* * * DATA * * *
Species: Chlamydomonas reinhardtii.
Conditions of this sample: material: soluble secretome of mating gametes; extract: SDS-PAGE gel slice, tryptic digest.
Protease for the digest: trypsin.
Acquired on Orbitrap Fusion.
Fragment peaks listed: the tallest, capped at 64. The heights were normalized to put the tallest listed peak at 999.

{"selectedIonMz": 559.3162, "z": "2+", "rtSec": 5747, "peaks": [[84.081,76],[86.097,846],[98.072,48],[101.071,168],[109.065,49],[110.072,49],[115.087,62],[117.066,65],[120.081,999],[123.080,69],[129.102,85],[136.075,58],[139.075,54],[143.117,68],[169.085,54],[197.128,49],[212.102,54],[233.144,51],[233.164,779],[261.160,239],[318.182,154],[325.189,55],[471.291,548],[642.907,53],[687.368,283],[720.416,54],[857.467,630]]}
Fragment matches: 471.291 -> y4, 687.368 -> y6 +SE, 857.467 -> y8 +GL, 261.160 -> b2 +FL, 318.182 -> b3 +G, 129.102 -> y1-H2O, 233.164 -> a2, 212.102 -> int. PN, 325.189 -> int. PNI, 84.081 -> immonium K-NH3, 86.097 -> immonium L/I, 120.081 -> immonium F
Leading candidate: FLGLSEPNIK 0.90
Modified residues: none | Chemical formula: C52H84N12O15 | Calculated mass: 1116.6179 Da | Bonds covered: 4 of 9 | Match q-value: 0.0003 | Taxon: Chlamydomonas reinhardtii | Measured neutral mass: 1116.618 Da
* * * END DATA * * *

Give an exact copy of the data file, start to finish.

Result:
Species: Chlamydomonas reinhardtii.
Conditions of this sample: material: soluble secretome of mating gametes; extract: SDS-PAGE gel slice, tryptic digest.
Protease for the digest: trypsin.
Acquired on Orbitrap Fusion.
Fragment peaks listed: the tallest, capped at 64. The heights were normalized to put the tallest listed peak at 999.

{"selectedIonMz": 559.3162, "z": "2+", "rtSec": 5747, "peaks": [[84.081,76],[86.097,846],[98.072,48],[101.071,168],[109.065,49],[110.072,49],[115.087,62],[117.066,65],[120.081,999],[123.080,69],[129.102,85],[136.075,58],[139.075,54],[143.117,68],[169.085,54],[197.128,49],[212.102,54],[233.144,51],[233.164,779],[261.160,239],[318.182,154],[325.189,55],[471.291,548],[642.907,53],[687.368,283],[720.416,54],[857.467,630]]}
Fragment matches: 471.291 -> y4, 687.368 -> y6 +SE, 857.467 -> y8 +GL, 261.160 -> b2 +FL, 318.182 -> b3 +G, 129.102 -> y1-H2O, 233.164 -> a2, 212.102 -> int. PN, 325.189 -> int. PNI, 84.081 -> immonium K-NH3, 86.097 -> immonium L/I, 120.081 -> immonium F
Leading candidate: FLGLSEPNIK 0.90
Modified residues: none | Chemical formula: C52H84N12O15 | Calculated mass: 1116.6179 Da | Bonds covered: 4 of 9 | Match q-value: 0.0003 | Taxon: Chlamydomonas reinhardtii | Measured neutral mass: 1116.618 Da